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Leatherback Turtles Hang Out In The South Pacific Gyre

Scientists are learning how leatherback turtles adapt to changes in environment.

Leatherback turtles are some of the strongest turtles on earth yet their population has been reduced 90 percent over the past 20 years.

Turtle Tracking

Researchers decided to track some of the turtles that swim near the South Pacific Gyre. The South Pacific Gyre puzzled researchers because the area appeared to be desert-like.

So, why did the turtles swim there and what did they do?

There is limited information about the kind of food leatherbacks enjoy. Previous researchers were puzzled by the location. No one had ever watched the turtles eat.

Researchers believed their diet consisted mostly of gelatinous zooplankton, like jellyfish. Tracking information from the tagged turtles did support the belief the turtles enjoy jellyfish.

Fishing Damage

This research is incredibly important for commercial fishing industries. Researchers wanted to make sure fishing boats were not infiltrating areas where the turtles nest.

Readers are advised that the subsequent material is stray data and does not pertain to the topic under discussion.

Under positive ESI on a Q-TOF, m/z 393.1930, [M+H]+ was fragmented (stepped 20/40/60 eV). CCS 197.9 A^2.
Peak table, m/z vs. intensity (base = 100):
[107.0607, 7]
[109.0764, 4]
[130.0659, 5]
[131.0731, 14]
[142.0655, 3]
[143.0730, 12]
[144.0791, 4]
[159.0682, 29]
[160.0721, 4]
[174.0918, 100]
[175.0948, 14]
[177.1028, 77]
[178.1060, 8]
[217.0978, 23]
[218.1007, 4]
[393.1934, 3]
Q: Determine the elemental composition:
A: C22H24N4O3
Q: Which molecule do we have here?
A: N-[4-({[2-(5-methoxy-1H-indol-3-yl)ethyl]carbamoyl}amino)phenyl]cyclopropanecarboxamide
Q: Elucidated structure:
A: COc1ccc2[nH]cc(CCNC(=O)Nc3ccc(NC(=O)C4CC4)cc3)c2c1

Fishing boats that disturb breeding grounds, migration routes, and habitats could be one reason for the leatherback’s decline.

Turtle Knowledge

This study was helpful for scientists who wanted to learn how leatherbacks adapt to a changing environment.

Read More:

  • Why leatherback turtles linger in South Pacific Gyre, and why it matters (Physorg)
Margaret Aprison

Margaret is a graduate of Indiana University with a degree in Telecommunications and a minor in Psychology. The daughter of two scientists, Margaret has been surrounded by the subject her entire life. She enjoys social media, writing, television, and, of course, science!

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